looking for a c++ debugger with type/syntax check while coding

This is a discussion on looking for a c++ debugger with type/syntax check while coding within the C++ Programming forums, part of the General Programming Boards category; My c++ debugger (integrated in visual studio 2005) lacks some useful features I have seen somewhere else (.net debugger in ...

  1. #1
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    looking for a c++ debugger with type/syntax check while coding

    My c++ debugger (integrated in visual studio 2005) lacks some useful features I have seen somewhere else (.net debugger in visual studio 2005).

    - In special I miss 'Just My Code debugging' which means I can step with singlestep though my code without jumping into anything not written by me such as the standardlib. That`s much better then the workarround with breakpoints or step over.

    - 'Debugging code at design time', to show me type errors, syntax errors and such just after I did type it (not just while compiling). Such a feature would be really awesome.

    Is there any c++ debugger better then the debugger inside visual studio?

  2. #2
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    Quote Originally Posted by sept View Post
    - In special I miss 'Just My Code debugging' which means I can step with singlestep though my code without jumping into anything not written by me such as the standardlib. That`s much better then the workarround with breakpoints or step over.
    Unless you place a breakpoint inside library code, step will never move outside "your" code. If you Step Into, you might. But then, you can always Step Out or Run to Cursor.

    Quote Originally Posted by sept View Post
    - 'Debugging code at design time', to show me type errors, syntax errors and such just after I did type it (not just while compiling). Such a feature would be really awesome.
    That's, to my knowledge an editor feature as far as C++ is concerned. Not a debugger one. One C++ editor at least does it in some form or another, or so I heard; Eclipse.


    Quote Originally Posted by sept View Post
    Is there any c++ debugger better then the debugger inside visual studio?
    Word of mouth is that visual studio debugger is one of the best, if not the best, Windows C++ debugger.
    The programmer’s wife tells him: “Run to the store and pick up a loaf of bread. If they have eggs, get a dozen.”
    The programmer comes home with 12 loaves of bread.


    Originally Posted by brewbuck:
    Reimplementing a large system in another language to get a 25% performance boost is nonsense. It would be cheaper to just get a computer which is 25% faster.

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    Eclipse.
    Indeed, that does the job. Look for the new eclipse "europa", its distributed in a version together with the new cdt 4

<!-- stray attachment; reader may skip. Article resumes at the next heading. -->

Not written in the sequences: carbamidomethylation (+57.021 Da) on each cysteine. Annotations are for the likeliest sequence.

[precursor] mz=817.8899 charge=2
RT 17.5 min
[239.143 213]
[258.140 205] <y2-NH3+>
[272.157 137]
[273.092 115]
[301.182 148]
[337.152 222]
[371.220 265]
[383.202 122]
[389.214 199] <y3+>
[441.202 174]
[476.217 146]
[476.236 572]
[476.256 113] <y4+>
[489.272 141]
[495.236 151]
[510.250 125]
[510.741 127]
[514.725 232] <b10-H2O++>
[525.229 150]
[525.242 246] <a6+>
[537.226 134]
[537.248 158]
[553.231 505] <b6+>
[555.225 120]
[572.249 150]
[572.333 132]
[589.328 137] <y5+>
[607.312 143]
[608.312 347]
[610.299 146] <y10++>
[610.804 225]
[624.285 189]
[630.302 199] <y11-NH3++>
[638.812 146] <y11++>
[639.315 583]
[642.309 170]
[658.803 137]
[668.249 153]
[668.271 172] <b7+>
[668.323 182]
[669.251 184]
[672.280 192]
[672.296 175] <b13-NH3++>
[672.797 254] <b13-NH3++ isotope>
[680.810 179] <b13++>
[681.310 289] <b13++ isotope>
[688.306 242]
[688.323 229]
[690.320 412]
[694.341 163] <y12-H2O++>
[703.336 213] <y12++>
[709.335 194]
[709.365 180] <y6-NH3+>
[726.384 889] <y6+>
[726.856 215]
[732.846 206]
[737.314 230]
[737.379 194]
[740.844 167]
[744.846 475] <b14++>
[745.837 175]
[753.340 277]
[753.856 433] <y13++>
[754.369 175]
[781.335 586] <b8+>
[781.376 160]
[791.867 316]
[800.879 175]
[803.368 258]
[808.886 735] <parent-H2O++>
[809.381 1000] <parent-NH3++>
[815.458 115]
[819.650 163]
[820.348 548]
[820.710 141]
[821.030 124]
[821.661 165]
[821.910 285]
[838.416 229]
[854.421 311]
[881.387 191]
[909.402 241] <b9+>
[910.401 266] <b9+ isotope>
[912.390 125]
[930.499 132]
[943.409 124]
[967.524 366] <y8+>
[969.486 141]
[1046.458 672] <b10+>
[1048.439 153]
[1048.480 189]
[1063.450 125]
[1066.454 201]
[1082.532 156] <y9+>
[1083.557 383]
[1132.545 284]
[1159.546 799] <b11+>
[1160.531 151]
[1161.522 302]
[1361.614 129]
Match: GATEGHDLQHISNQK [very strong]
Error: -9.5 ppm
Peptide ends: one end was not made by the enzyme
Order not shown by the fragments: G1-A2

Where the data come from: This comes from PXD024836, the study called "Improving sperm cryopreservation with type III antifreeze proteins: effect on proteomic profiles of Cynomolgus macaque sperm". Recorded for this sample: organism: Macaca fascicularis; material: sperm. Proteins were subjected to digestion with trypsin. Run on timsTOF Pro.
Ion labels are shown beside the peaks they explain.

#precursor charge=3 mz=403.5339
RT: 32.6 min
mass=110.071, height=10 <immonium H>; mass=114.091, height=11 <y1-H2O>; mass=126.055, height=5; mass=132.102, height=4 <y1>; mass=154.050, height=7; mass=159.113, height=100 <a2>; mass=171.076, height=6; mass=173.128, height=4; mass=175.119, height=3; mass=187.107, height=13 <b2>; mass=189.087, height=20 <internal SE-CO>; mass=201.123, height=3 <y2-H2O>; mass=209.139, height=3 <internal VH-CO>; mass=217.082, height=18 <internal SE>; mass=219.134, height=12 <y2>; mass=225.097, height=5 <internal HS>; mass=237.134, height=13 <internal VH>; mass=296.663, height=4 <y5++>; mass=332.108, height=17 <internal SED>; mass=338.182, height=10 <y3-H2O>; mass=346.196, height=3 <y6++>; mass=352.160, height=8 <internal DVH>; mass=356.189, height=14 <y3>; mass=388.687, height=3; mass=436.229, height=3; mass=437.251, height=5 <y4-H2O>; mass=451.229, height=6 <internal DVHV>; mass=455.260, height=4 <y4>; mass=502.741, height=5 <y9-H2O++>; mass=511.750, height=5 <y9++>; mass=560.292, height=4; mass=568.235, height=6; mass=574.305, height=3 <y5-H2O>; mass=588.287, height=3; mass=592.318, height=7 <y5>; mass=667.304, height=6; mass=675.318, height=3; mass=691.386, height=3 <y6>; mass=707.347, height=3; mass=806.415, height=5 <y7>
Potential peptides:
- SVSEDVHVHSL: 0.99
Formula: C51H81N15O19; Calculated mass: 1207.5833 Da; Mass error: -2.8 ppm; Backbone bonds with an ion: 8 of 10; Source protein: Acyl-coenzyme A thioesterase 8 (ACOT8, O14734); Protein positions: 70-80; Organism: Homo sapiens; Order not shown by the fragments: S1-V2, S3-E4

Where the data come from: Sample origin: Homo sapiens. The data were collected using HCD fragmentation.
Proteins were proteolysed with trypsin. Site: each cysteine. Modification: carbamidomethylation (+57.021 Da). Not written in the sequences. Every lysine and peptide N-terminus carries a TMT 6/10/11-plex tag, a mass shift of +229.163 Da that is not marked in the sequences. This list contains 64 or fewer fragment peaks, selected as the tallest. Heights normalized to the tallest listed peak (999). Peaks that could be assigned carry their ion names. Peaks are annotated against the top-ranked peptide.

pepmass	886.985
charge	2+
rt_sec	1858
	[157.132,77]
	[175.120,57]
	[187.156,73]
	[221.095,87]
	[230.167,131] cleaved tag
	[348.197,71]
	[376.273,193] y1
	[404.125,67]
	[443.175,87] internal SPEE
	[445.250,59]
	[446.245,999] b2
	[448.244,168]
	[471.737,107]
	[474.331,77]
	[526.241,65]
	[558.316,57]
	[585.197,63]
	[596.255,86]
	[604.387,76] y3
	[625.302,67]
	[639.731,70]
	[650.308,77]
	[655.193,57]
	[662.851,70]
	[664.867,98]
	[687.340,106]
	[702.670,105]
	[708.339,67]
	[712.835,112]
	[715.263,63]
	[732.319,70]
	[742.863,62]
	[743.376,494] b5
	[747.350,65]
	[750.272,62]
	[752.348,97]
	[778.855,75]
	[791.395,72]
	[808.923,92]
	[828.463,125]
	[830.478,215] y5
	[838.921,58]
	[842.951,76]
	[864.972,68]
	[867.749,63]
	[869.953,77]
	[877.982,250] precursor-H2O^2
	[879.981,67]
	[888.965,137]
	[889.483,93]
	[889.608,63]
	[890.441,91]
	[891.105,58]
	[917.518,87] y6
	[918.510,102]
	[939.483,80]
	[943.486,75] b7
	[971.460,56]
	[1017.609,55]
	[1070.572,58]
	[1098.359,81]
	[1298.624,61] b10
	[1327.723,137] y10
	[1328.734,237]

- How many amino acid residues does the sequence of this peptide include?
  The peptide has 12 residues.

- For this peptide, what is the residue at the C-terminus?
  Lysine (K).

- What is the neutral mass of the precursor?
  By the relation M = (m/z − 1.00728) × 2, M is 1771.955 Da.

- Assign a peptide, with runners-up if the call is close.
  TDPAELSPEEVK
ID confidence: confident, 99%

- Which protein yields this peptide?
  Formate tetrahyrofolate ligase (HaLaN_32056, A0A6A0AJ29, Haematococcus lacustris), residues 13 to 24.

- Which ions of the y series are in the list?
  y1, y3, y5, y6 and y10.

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    I have found that Visual Studio debugger sometimes jumps "out of my code", but it's better than most I've used. This happens particularly when using base-classes that are declared in header-files or C-files that you haven't written (e.g. MFC library headers/sources). As others said, it is annoying but you can just jump out when this happens.

    I agree with the others that syntax checking is something the editor+compiler does. And as for doing it "only when you compile" - as long as your project isn't enormous, it's usually pretty fast to compile it. [This is of course not true if you modify a common headerfile in a project with 300K lines and have to recompile the lot - that may take several minutes or more, depending on the setup and what machine you have].

    Unfortunately, to completely parse and syntax check C++ (or similar), you need a pretty complete "compiler", so whilst the "code-generation part" of the compiler isn't needed (and that is a large portion), it's still a pretty complex matter. It's getting more complicated too by the fact that the editor/syntax checker will have to know all your include-paths and read all the files that are needed to compile the current file. Fine for small projects, but when you've got hundreds of header-files and other C++-files to read through to know if this will compile or not, you might just as well run the compiler - if you're lucky you get something you can run when you've finished...

    So my method (in general) is to compile often and fix the errors one or two at a time (because if you get 174 errors, it's usually lots caused by one or two of the first ones, and once you've fixed that, it's time to compile again, to see how many you've got left).

    Of course, attempting to NOT MAKE mistakes in the first place is always a good idea - but I can't manage that very often... :-)

    --
    Mats
    Last edited by matsp; 07-24-2007 at 05:30 PM.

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